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: May 2012 Newsletter: The Flame Queen - One of the World's Most Famous Opals

GemSelect Newsletter - The Flame Queen

Perhaps the most famous opal in the world, the Flame Queen is the finest example of an "eye-of-opal", a magnificent opal with an eye-like appearance, which is caused when the opal forms by infilling a cavity. The Flame Queen Opal is almost triangular in shape, measuring a whopping 70 mm x 63 mm x 12 mm, and weighing in at a staggering 263.18 carats (52.64g).

The Flame Queen Opal
The Flame Queen Opal
Photographed at Different Angles

The polished, flat pear-shaped top of the Flame Queen Opal gives flashes of both fiery red and dynamic bronze, depending on the lighting and angle of view.
These bright, colorful shades are surrounded by a disc of deeper bluish-green, making this unique stone look somewhat like a fried egg in appearance.

The Flame Queen's extraordinary cut and shape enhance its appearance, allowing it to exhibit various other color combinations in different surroundings, making it such a unique and highly admired gem that it continues to attract worldwide attention as one of the rarest and most spectacular specimens of its kind.

The Flame Queen Opal was first discovered in 1914 at the Bald Hill workings at the charmingly named Lightning Ridge, New South Wales, Australia. It was found deep underground by miners Jack Philips, Walter Bradley and "Irish" Joe Hegarty, but it was almost never discovered at all.

At that time, Lightning Ridge had become a dangerous place to mine, with many miners deciding that the potential for opals there was no longer worth the risk involved. Even during earlier, more fruitful times, many desperate miners would often succumb to fatigue or illness in their quest to uncover the opal rich clay.

Philips, Bradley and Hegarty acquired the claim at Lightning Ridge after it was seemingly abandoned by a miner who left to fight in World War I. At first, their new mine seemed without value, as they dug their tunnel without any real success. Finally they reached a depth of 30 feet, which was typically regarded by opal miners in the area as the "make or break" point; this is the point at which typical opal levels are found, and at this point Philips, Bradley and Hegarty had nothing to show for their work, a sign indicating that there was no opal to be found.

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Despite suspecting this claim was worthless, and perhaps in some desperation, the men continued to dig, with poor ventilation, almost no light, and an ever-growing risk of the tunnel collapsing (a tunnel less than 3 feet wide). Finally, against all odds, at a depth of around 35 feet, Bradley's pick struck a large, black opal nodule, and they excitedly dug farther, soon bringing their discovery to the surface. In the light of the sun, away from the dark, suffocating mine, they looked in amazement at their astonishing find.

It was Bradley who was entrusted to cut and polish this magnificent opal, due to his skill and knowledge of lapidary. He was said to have taken one crisp nick from the large black nodule with his steel snips, and immediately saw the dazzling reds and blue-green of the opal. But, despite his skilled work on the precious stone, its owners were now broke, tired and hungry, and as soon as it was cut and polished, the 263.18 carat Flame Queen Opal was sold for a measly £93.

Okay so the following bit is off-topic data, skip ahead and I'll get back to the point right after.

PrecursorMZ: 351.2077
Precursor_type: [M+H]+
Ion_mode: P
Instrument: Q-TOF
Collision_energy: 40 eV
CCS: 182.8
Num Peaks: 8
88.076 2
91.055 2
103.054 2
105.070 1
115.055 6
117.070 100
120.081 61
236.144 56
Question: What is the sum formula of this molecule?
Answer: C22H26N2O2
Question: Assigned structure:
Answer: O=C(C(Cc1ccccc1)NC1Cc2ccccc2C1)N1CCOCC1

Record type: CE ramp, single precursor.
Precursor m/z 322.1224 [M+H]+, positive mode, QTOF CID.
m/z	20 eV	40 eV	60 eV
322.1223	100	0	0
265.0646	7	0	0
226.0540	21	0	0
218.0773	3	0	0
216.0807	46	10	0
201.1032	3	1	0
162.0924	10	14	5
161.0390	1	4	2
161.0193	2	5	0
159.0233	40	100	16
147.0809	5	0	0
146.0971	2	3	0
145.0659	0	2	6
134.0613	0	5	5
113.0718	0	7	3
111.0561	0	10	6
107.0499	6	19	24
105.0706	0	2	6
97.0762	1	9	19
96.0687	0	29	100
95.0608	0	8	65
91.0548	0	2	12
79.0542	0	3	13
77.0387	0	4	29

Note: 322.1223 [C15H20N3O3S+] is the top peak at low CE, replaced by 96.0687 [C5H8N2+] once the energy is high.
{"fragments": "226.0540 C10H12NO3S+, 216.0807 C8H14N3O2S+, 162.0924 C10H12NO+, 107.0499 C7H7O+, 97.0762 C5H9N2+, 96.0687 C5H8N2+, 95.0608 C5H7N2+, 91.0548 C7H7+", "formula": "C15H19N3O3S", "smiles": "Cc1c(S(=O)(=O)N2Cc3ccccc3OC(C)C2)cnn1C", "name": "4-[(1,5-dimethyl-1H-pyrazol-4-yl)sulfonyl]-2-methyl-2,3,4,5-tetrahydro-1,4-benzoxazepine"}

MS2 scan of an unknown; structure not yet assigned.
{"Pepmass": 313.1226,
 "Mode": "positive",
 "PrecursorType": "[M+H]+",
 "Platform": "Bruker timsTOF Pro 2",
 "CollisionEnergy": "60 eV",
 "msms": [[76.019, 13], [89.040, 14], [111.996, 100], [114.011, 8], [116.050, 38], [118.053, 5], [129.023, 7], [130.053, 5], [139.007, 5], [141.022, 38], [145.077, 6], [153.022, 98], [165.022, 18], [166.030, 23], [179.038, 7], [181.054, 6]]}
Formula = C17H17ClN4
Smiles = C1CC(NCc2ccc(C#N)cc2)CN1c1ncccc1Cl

The Flame Queen has since made many public appearances, most notably in an exhibition at the Geological Museum in London, in 1937, to honor the occasion of the coronation of King George VI.

The Flame Queen continues to be known and talked about around the world, due to its unique form and color, making it arguably the most famous opal in history.
Other world famous opals (many of which were also discovered at Lightning Ridge), include the following:

  • The Halley's Comet Opal (the world's largest uncut black opal)
  • The Pride of Australia Opal (often known as the Red Emperor Opal)
  • The Aurora Australis Opal (considered to be one of the world's most valuable black opals)
  • The Black Prince Opal (originally known as the Harlequin Prince Opal)
  • The Andamooka Opal (presented to Queen Elizabeth II, also known as the Queen's Opal)
  • The Andamooka Desert Flame (known to be the heaviest opal ever found)
  • The Red Admiral Opal (sometimes known as the Butterfly Stone)

We hope you found this article interesting. If you do have any comments or suggestions just drop us a line. We really do read every single email we receive and each email gets a personal response. To ensure you can receive our emails, please be sure to add help@gemselect.com to your list of safe contacts, or you add us into your email address book! Please feel free to contact us with any questions, comments and queries! We respond to each and every email we receive.

Happy Gem Hunting!
Your friends at GemSelect

  • First Published: May-01-2012
  • Last Updated: July-10-2017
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    Reproduction (text or graphics) without the express written consent of GemSelect.com (SETT Company Ltd.) is strictly prohibited.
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Size and Weight

Gems are always measured in Millimeter (mm)

Dimensions are given as;
length x width x depth,
except for round stones which are;
diameter x depth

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Gem varieties vary in density, so carat weight is not a good indication of size

Note: 1ct = 0.2g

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